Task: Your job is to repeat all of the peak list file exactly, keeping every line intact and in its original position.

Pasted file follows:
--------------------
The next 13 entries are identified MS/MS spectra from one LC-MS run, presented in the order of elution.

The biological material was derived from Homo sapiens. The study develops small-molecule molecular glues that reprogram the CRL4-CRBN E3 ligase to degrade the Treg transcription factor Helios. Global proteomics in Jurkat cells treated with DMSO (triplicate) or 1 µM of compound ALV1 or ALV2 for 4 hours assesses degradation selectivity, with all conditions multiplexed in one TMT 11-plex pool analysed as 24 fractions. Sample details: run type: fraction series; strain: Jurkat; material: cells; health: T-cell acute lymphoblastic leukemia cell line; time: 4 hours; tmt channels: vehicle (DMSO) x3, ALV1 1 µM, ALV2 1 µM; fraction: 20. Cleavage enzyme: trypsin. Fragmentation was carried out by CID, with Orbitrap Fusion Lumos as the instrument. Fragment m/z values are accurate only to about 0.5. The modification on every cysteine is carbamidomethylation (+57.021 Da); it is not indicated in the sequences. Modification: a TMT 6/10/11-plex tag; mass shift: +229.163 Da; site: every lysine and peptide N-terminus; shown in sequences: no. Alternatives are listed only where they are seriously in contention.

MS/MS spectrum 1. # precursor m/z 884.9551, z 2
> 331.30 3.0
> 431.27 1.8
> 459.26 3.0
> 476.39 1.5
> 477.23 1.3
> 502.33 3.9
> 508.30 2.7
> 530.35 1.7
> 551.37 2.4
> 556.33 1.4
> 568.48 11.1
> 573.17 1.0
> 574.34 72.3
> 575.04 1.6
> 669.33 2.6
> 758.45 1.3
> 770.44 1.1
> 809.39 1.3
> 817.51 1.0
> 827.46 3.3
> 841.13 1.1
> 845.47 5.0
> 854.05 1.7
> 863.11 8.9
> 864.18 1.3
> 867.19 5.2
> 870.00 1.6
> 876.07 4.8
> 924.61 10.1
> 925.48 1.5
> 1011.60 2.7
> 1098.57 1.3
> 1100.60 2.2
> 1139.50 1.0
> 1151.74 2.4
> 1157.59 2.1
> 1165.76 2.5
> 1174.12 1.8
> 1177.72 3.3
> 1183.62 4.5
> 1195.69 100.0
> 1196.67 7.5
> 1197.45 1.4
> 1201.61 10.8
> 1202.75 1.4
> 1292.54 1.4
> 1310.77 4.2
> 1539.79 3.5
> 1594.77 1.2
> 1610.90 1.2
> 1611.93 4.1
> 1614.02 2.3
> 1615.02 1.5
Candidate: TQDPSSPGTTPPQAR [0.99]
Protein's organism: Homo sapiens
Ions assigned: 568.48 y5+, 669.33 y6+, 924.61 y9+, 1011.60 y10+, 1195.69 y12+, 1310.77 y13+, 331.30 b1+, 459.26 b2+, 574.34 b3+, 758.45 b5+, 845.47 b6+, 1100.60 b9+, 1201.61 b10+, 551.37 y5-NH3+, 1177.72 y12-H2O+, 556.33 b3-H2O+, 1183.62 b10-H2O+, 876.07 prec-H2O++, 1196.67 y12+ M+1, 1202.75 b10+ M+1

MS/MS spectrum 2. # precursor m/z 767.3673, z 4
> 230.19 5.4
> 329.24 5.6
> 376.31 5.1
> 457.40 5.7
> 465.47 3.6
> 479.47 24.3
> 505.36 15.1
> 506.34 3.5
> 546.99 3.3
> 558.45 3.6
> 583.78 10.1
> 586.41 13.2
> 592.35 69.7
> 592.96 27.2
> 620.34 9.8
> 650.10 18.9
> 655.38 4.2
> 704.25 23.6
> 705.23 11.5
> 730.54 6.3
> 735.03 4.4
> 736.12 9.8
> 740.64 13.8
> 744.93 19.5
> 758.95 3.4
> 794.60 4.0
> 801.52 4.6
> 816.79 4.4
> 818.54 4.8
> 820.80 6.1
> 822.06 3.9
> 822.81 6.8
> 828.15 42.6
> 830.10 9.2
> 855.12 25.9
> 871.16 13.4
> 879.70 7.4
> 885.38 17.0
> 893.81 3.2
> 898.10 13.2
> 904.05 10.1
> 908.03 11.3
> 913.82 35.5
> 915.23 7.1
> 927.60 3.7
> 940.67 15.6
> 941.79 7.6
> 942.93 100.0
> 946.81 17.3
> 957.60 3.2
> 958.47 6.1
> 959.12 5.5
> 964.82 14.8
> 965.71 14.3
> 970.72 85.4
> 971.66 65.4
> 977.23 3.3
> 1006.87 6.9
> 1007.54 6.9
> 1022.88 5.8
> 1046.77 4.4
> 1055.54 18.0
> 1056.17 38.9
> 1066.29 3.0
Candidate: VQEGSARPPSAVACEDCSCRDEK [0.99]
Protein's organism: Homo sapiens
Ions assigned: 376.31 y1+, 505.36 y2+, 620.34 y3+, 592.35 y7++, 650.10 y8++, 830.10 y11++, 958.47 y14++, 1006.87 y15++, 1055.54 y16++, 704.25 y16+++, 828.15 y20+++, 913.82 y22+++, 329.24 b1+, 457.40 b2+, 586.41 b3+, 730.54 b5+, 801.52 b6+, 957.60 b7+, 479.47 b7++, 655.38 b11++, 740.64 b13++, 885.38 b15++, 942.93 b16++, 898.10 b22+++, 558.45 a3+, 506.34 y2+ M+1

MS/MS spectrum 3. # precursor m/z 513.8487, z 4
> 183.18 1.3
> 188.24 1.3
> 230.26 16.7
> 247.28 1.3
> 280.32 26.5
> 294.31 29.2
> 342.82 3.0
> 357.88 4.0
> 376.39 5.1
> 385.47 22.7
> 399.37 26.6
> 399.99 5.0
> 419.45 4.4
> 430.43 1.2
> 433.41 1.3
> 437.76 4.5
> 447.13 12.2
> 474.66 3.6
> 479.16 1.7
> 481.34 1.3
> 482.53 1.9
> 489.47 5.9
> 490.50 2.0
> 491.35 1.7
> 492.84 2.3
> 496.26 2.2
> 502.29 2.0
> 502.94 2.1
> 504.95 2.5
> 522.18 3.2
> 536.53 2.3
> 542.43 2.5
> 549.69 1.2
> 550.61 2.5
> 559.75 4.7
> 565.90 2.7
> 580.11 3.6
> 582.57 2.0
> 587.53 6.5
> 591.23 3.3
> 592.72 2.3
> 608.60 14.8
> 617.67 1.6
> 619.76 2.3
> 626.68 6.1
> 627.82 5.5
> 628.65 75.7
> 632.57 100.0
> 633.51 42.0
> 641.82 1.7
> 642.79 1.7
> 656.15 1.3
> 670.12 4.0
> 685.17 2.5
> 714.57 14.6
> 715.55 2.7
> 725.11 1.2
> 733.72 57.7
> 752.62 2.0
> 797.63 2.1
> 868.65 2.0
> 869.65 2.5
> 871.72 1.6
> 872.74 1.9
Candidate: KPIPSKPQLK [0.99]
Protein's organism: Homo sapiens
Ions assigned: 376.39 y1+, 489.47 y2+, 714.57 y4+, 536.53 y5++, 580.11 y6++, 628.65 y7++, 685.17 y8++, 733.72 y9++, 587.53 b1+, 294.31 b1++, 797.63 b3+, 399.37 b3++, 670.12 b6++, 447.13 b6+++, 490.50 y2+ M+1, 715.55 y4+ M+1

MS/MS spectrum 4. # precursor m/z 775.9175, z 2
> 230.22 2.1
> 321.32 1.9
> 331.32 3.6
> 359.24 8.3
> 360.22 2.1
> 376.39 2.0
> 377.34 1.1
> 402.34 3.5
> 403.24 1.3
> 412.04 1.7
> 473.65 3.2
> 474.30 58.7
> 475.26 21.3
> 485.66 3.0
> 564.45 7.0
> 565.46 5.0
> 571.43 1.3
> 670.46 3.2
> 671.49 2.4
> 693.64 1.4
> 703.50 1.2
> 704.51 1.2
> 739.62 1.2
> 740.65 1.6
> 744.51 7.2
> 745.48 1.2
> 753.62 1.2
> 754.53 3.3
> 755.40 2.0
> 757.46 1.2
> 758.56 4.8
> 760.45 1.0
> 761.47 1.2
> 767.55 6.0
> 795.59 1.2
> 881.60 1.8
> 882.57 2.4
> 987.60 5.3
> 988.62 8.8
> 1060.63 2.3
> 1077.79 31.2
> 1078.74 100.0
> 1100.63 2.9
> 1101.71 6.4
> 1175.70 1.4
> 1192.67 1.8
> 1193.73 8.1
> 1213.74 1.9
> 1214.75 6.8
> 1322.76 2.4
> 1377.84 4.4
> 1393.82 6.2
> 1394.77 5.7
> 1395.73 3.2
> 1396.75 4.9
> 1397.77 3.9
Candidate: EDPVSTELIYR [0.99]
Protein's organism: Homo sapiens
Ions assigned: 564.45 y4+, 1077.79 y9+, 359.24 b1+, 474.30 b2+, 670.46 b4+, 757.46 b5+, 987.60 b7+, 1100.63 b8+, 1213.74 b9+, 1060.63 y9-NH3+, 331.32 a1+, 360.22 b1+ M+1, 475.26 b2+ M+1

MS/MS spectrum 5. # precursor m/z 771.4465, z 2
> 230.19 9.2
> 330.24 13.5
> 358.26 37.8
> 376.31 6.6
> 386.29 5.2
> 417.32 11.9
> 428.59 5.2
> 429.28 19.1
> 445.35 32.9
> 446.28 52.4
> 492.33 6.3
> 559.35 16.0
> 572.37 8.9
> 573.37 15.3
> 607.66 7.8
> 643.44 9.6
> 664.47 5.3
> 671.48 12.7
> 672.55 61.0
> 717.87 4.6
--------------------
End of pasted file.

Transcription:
The next 13 entries are identified MS/MS spectra from one LC-MS run, presented in the order of elution.

The biological material was derived from Homo sapiens. The study develops small-molecule molecular glues that reprogram the CRL4-CRBN E3 ligase to degrade the Treg transcription factor Helios. Global proteomics in Jurkat cells treated with DMSO (triplicate) or 1 µM of compound ALV1 or ALV2 for 4 hours assesses degradation selectivity, with all conditions multiplexed in one TMT 11-plex pool analysed as 24 fractions. Sample details: run type: fraction series; strain: Jurkat; material: cells; health: T-cell acute lymphoblastic leukemia cell line; time: 4 hours; tmt channels: vehicle (DMSO) x3, ALV1 1 µM, ALV2 1 µM; fraction: 20. Cleavage enzyme: trypsin. Fragmentation was carried out by CID, with Orbitrap Fusion Lumos as the instrument. Fragment m/z values are accurate only to about 0.5. The modification on every cysteine is carbamidomethylation (+57.021 Da); it is not indicated in the sequences. Modification: a TMT 6/10/11-plex tag; mass shift: +229.163 Da; site: every lysine and peptide N-terminus; shown in sequences: no. Alternatives are listed only where they are seriously in contention.

MS/MS spectrum 1. # precursor m/z 884.9551, z 2
> 331.30 3.0
> 431.27 1.8
> 459.26 3.0
> 476.39 1.5
> 477.23 1.3
> 502.33 3.9
> 508.30 2.7
> 530.35 1.7
> 551.37 2.4
> 556.33 1.4
> 568.48 11.1
> 573.17 1.0
> 574.34 72.3
> 575.04 1.6
> 669.33 2.6
> 758.45 1.3
> 770.44 1.1
> 809.39 1.3
> 817.51 1.0
> 827.46 3.3
> 841.13 1.1
> 845.47 5.0
> 854.05 1.7
> 863.11 8.9
> 864.18 1.3
> 867.19 5.2
> 870.00 1.6
> 876.07 4.8
> 924.61 10.1
> 925.48 1.5
> 1011.60 2.7
> 1098.57 1.3
> 1100.60 2.2
> 1139.50 1.0
> 1151.74 2.4
> 1157.59 2.1
> 1165.76 2.5
> 1174.12 1.8
> 1177.72 3.3
> 1183.62 4.5
> 1195.69 100.0
> 1196.67 7.5
> 1197.45 1.4
> 1201.61 10.8
> 1202.75 1.4
> 1292.54 1.4
> 1310.77 4.2
> 1539.79 3.5
> 1594.77 1.2
> 1610.90 1.2
> 1611.93 4.1
> 1614.02 2.3
> 1615.02 1.5
Candidate: TQDPSSPGTTPPQAR [0.99]
Protein's organism: Homo sapiens
Ions assigned: 568.48 y5+, 669.33 y6+, 924.61 y9+, 1011.60 y10+, 1195.69 y12+, 1310.77 y13+, 331.30 b1+, 459.26 b2+, 574.34 b3+, 758.45 b5+, 845.47 b6+, 1100.60 b9+, 1201.61 b10+, 551.37 y5-NH3+, 1177.72 y12-H2O+, 556.33 b3-H2O+, 1183.62 b10-H2O+, 876.07 prec-H2O++, 1196.67 y12+ M+1, 1202.75 b10+ M+1

MS/MS spectrum 2. # precursor m/z 767.3673, z 4
> 230.19 5.4
> 329.24 5.6
> 376.31 5.1
> 457.40 5.7
> 465.47 3.6
> 479.47 24.3
> 505.36 15.1
> 506.34 3.5
> 546.99 3.3
> 558.45 3.6
> 583.78 10.1
> 586.41 13.2
> 592.35 69.7
> 592.96 27.2
> 620.34 9.8
> 650.10 18.9
> 655.38 4.2
> 704.25 23.6
> 705.23 11.5
> 730.54 6.3
> 735.03 4.4
> 736.12 9.8
> 740.64 13.8
> 744.93 19.5
> 758.95 3.4
> 794.60 4.0
> 801.52 4.6
> 816.79 4.4
> 818.54 4.8
> 820.80 6.1
> 822.06 3.9
> 822.81 6.8
> 828.15 42.6
> 830.10 9.2
> 855.12 25.9
> 871.16 13.4
> 879.70 7.4
> 885.38 17.0
> 893.81 3.2
> 898.10 13.2
> 904.05 10.1
> 908.03 11.3
> 913.82 35.5
> 915.23 7.1
> 927.60 3.7
> 940.67 15.6
> 941.79 7.6
> 942.93 100.0
> 946.81 17.3
> 957.60 3.2
> 958.47 6.1
> 959.12 5.5
> 964.82 14.8
> 965.71 14.3
> 970.72 85.4
> 971.66 65.4
> 977.23 3.3
> 1006.87 6.9
> 1007.54 6.9
> 1022.88 5.8
> 1046.77 4.4
> 1055.54 18.0
> 1056.17 38.9
> 1066.29 3.0
Candidate: VQEGSARPPSAVACEDCSCRDEK [0.99]
Protein's organism: Homo sapiens
Ions assigned: 376.31 y1+, 505.36 y2+, 620.34 y3+, 592.35 y7++, 650.10 y8++, 830.10 y11++, 958.47 y14++, 1006.87 y15++, 1055.54 y16++, 704.25 y16+++, 828.15 y20+++, 913.82 y22+++, 329.24 b1+, 457.40 b2+, 586.41 b3+, 730.54 b5+, 801.52 b6+, 957.60 b7+, 479.47 b7++, 655.38 b11++, 740.64 b13++, 885.38 b15++, 942.93 b16++, 898.10 b22+++, 558.45 a3+, 506.34 y2+ M+1

MS/MS spectrum 3. # precursor m/z 513.8487, z 4
> 183.18 1.3
> 188.24 1.3
> 230.26 16.7
> 247.28 1.3
> 280.32 26.5
> 294.31 29.2
> 342.82 3.0
> 357.88 4.0
> 376.39 5.1
> 385.47 22.7
> 399.37 26.6
> 399.99 5.0
> 419.45 4.4
> 430.43 1.2
> 433.41 1.3
> 437.76 4.5
> 447.13 12.2
> 474.66 3.6
> 479.16 1.7
> 481.34 1.3
> 482.53 1.9
> 489.47 5.9
> 490.50 2.0
> 491.35 1.7
> 492.84 2.3
> 496.26 2.2
> 502.29 2.0
> 502.94 2.1
> 504.95 2.5
> 522.18 3.2
> 536.53 2.3
> 542.43 2.5
> 549.69 1.2
> 550.61 2.5
> 559.75 4.7
> 565.90 2.7
> 580.11 3.6
> 582.57 2.0
> 587.53 6.5
> 591.23 3.3
> 592.72 2.3
> 608.60 14.8
> 617.67 1.6
> 619.76 2.3
> 626.68 6.1
> 627.82 5.5
> 628.65 75.7
> 632.57 100.0
> 633.51 42.0
> 641.82 1.7
> 642.79 1.7
> 656.15 1.3
> 670.12 4.0
> 685.17 2.5
> 714.57 14.6
> 715.55 2.7
> 725.11 1.2
> 733.72 57.7
> 752.62 2.0
> 797.63 2.1
> 868.65 2.0
> 869.65 2.5
> 871.72 1.6
> 872.74 1.9
Candidate: KPIPSKPQLK [0.99]
Protein's organism: Homo sapiens
Ions assigned: 376.39 y1+, 489.47 y2+, 714.57 y4+, 536.53 y5++, 580.11 y6++, 628.65 y7++, 685.17 y8++, 733.72 y9++, 587.53 b1+, 294.31 b1++, 797.63 b3+, 399.37 b3++, 670.12 b6++, 447.13 b6+++, 490.50 y2+ M+1, 715.55 y4+ M+1

MS/MS spectrum 4. # precursor m/z 775.9175, z 2
> 230.22 2.1
> 321.32 1.9
> 331.32 3.6
> 359.24 8.3
> 360.22 2.1
> 376.39 2.0
> 377.34 1.1
> 402.34 3.5
> 403.24 1.3
> 412.04 1.7
> 473.65 3.2
> 474.30 58.7
> 475.26 21.3
> 485.66 3.0
> 564.45 7.0
> 565.46 5.0
> 571.43 1.3
> 670.46 3.2
> 671.49 2.4
> 693.64 1.4
> 703.50 1.2
> 704.51 1.2
> 739.62 1.2
> 740.65 1.6
> 744.51 7.2
> 745.48 1.2
> 753.62 1.2
> 754.53 3.3
> 755.40 2.0
> 757.46 1.2
> 758.56 4.8
> 760.45 1.0
> 761.47 1.2
> 767.55 6.0
> 795.59 1.2
> 881.60 1.8
> 882.57 2.4
> 987.60 5.3
> 988.62 8.8
> 1060.63 2.3
> 1077.79 31.2
> 1078.74 100.0
> 1100.63 2.9
> 1101.71 6.4
> 1175.70 1.4
> 1192.67 1.8
> 1193.73 8.1
> 1213.74 1.9
> 1214.75 6.8
> 1322.76 2.4
> 1377.84 4.4
> 1393.82 6.2
> 1394.77 5.7
> 1395.73 3.2
> 1396.75 4.9
> 1397.77 3.9
Candidate: EDPVSTELIYR [0.99]
Protein's organism: Homo sapiens
Ions assigned: 564.45 y4+, 1077.79 y9+, 359.24 b1+, 474.30 b2+, 670.46 b4+, 757.46 b5+, 987.60 b7+, 1100.63 b8+, 1213.74 b9+, 1060.63 y9-NH3+, 331.32 a1+, 360.22 b1+ M+1, 475.26 b2+ M+1

MS/MS spectrum 5. # precursor m/z 771.4465, z 2
> 230.19 9.2
> 330.24 13.5
> 358.26 37.8
> 376.31 6.6
> 386.29 5.2
> 417.32 11.9
> 428.59 5.2
> 429.28 19.1
> 445.35 32.9
> 446.28 52.4
> 492.33 6.3
> 559.35 16.0
> 572.37 8.9
> 573.37 15.3
> 607.66 7.8
> 643.44 9.6
> 664.47 5.3
> 671.48 12.7
> 672.55 61.0
> 717.87 4.6